Coquitlam Heritage Society officially registered as a non-profit on September 25, 1984. They began operating in the lower level (basement) of Mackin House in June 1993. The initial objectives of the CHS were to restore Mackin House and turn it into a heritage house museum. The renovations were completed in 1999 and CHS opened Mackin House Museum to the public.

Today, CHS offers numerous services to Coquitlam’s residents. In addition to yearly exhibits in Mackin House, the CHS offers seasonal tours of the Fraser Mills Train Station and CP Rail 1970’s Caboose in Heritage Square. They also operate year-round as a Tourism Information centre for the City of Coquitlam. Yearly exhibits in Mackin House run from September to June. They also set up rotating exhibits across the community and provide a variety of events and workshops for all ages.

The CHS's collection includes local artifacts of importance as well as the oral histories of community members. Their mission is to preserve, honour and promote Coquitlam’s heritage.

Coquitlam Junior-Senior High School

  • CLJS-2017-4
  • Corporate body
  • 1938–[ca.1951]

In 1938, under School Trustee E.G. Daniel's leadership Coquiltam Junior High School was built to serve the growing need for schools in the community. The school served students from Grade 7-9. In 1944, new rooms were built for a High School. In 1946 grade 11 was added and in 1947, grade 12 was added.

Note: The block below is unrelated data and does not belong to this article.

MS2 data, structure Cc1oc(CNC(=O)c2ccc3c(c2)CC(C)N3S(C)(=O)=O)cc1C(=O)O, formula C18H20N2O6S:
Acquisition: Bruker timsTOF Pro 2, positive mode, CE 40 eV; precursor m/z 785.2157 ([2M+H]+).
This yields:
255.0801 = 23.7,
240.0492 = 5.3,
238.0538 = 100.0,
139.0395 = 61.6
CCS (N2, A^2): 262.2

Coquitlam Minor Hockey Association

  • CMHA-2017-4
  • Corporate body
  • 1963–

Coquitlam Minor Hockey Association, established in 1963, is a Tier 1 minor hockey association in the Greater Vancouver area within the Pacific Coast Division. Their mission is to provide the children and young adults of Coquitlam with the opportunity to play recreational hockey in a safe, enjoyable, and challenging environment.

Coquitlam Photo Studio

  • CPS-2017-5
  • Corporate body
  • [19-?]

The Coquitlam Photo Studio is a commercial photographers located at #102 - 2849 North Road, Burnaby.

Coquitlam Public Library

  • CPL-2020-3
  • Corporate body
  • 1978–

Coquitlam's Library was originally housed in Centennial School before a 1976 referendum approved the development of a more extensive library system. Consequently, the Coquitlam Public Library opened in 1978 on Ridgeway Avenue. Branches in Burquitlam and the Lincoln Centre soon followed but they were closed when the main Poirier Street branch opened in 1989. The City Centre Branch was located on the ground floor of the new City Hall from the late 1990s until 2012, when it was relocated to 1169 Pinetree Way.